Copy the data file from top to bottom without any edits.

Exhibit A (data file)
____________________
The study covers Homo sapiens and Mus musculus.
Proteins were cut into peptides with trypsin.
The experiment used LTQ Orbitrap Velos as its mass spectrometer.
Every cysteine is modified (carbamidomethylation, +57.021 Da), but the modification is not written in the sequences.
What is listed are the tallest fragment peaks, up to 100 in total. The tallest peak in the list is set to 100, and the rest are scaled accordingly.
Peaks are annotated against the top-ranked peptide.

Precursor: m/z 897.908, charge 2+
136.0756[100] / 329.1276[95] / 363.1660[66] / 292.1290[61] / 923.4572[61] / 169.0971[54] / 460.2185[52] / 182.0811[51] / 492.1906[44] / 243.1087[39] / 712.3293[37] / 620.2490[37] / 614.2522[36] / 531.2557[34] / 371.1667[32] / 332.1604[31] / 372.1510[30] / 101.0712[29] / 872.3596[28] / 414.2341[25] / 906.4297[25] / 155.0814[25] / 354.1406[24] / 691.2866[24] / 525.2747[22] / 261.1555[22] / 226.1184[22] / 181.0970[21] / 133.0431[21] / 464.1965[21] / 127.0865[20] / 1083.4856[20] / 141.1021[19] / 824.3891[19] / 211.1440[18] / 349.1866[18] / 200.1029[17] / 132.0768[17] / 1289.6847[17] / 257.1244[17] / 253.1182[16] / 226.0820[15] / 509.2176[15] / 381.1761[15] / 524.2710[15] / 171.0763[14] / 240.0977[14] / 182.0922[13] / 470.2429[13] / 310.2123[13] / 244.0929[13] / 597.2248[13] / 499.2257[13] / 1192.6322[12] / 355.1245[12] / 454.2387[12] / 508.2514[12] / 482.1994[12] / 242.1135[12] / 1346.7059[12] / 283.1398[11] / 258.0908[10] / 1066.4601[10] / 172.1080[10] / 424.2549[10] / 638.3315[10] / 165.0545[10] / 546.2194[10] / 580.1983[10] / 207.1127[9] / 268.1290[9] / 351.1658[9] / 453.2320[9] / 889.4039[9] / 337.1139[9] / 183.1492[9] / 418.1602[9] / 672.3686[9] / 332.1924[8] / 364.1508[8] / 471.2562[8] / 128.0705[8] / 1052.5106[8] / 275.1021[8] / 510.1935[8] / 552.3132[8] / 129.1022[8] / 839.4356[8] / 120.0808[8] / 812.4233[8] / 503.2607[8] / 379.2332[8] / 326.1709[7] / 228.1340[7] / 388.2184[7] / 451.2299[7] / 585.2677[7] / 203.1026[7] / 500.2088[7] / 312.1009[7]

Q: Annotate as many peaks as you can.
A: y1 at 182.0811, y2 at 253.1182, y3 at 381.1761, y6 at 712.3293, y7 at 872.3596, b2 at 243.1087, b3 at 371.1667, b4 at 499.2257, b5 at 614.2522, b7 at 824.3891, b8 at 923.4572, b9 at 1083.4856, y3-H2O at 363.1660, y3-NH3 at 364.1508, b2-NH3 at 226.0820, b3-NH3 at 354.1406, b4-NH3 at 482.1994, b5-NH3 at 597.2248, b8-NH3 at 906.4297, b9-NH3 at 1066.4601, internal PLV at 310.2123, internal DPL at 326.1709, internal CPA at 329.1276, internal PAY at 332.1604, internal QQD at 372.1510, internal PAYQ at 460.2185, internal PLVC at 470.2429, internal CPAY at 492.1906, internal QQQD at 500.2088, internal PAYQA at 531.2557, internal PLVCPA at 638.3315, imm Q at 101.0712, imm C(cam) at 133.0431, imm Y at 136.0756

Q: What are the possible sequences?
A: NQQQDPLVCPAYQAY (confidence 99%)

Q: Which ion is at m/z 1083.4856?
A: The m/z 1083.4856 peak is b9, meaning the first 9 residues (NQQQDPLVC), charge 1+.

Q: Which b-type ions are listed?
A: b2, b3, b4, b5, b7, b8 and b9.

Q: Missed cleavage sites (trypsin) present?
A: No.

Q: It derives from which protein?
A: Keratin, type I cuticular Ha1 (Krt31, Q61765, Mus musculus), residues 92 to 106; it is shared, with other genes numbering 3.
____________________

The study covers Homo sapiens and Mus musculus.
Proteins were cut into peptides with trypsin.
The experiment used LTQ Orbitrap Velos as its mass spectrometer.
Every cysteine is modified (carbamidomethylation, +57.021 Da), but the modification is not written in the sequences.
What is listed are the tallest fragment peaks, up to 100 in total. The tallest peak in the list is set to 100, and the rest are scaled accordingly.
Peaks are annotated against the top-ranked peptide.

Precursor: m/z 897.908, charge 2+
136.0756[100] / 329.1276[95] / 363.1660[66] / 292.1290[61] / 923.4572[61] / 169.0971[54] / 460.2185[52] / 182.0811[51] / 492.1906[44] / 243.1087[39] / 712.3293[37] / 620.2490[37] / 614.2522[36] / 531.2557[34] / 371.1667[32] / 332.1604[31] / 372.1510[30] / 101.0712[29] / 872.3596[28] / 414.2341[25] / 906.4297[25] / 155.0814[25] / 354.1406[24] / 691.2866[24] / 525.2747[22] / 261.1555[22] / 226.1184[22] / 181.0970[21] / 133.0431[21] / 464.1965[21] / 127.0865[20] / 1083.4856[20] / 141.1021[19] / 824.3891[19] / 211.1440[18] / 349.1866[18] / 200.1029[17] / 132.0768[17] / 1289.6847[17] / 257.1244[17] / 253.1182[16] / 226.0820[15] / 509.2176[15] / 381.1761[15] / 524.2710[15] / 171.0763[14] / 240.0977[14] / 182.0922[13] / 470.2429[13] / 310.2123[13] / 244.0929[13] / 597.2248[13] / 499.2257[13] / 1192.6322[12] / 355.1245[12] / 454.2387[12] / 508.2514[12] / 482.1994[12] / 242.1135[12] / 1346.7059[12] / 283.1398[11] / 258.0908[10] / 1066.4601[10] / 172.1080[10] / 424.2549[10] / 638.3315[10] / 165.0545[10] / 546.2194[10] / 580.1983[10] / 207.1127[9] / 268.1290[9] / 351.1658[9] / 453.2320[9] / 889.4039[9] / 337.1139[9] / 183.1492[9] / 418.1602[9] / 672.3686[9] / 332.1924[8] / 364.1508[8] / 471.2562[8] / 128.0705[8] / 1052.5106[8] / 275.1021[8] / 510.1935[8] / 552.3132[8] / 129.1022[8] / 839.4356[8] / 120.0808[8] / 812.4233[8] / 503.2607[8] / 379.2332[8] / 326.1709[7] / 228.1340[7] / 388.2184[7] / 451.2299[7] / 585.2677[7] / 203.1026[7] / 500.2088[7] / 312.1009[7]

Q: Annotate as many peaks as you can.
A: y1 at 182.0811, y2 at 253.1182, y3 at 381.1761, y6 at 712.3293, y7 at 872.3596, b2 at 243.1087, b3 at 371.1667, b4 at 499.2257, b5 at 614.2522, b7 at 824.3891, b8 at 923.4572, b9 at 1083.4856, y3-H2O at 363.1660, y3-NH3 at 364.1508, b2-NH3 at 226.0820, b3-NH3 at 354.1406, b4-NH3 at 482.1994, b5-NH3 at 597.2248, b8-NH3 at 906.4297, b9-NH3 at 1066.4601, internal PLV at 310.2123, internal DPL at 326.1709, internal CPA at 329.1276, internal PAY at 332.1604, internal QQD at 372.1510, internal PAYQ at 460.2185, internal PLVC at 470.2429, internal CPAY at 492.1906, internal QQQD at 500.2088, internal PAYQA at 531.2557, internal PLVCPA at 638.3315, imm Q at 101.0712, imm C(cam) at 133.0431, imm Y at 136.0756

Q: What are the possible sequences?
A: NQQQDPLVCPAYQAY (confidence 99%)

Q: Which ion is at m/z 1083.4856?
A: The m/z 1083.4856 peak is b9, meaning the first 9 residues (NQQQDPLVC), charge 1+.

Q: Which b-type ions are listed?
A: b2, b3, b4, b5, b7, b8 and b9.

Q: Missed cleavage sites (trypsin) present?
A: No.

Q: It derives from which protein?
A: Keratin, type I cuticular Ha1 (Krt31, Q61765, Mus musculus), residues 92 to 106; it is shared, with other genes numbering 3.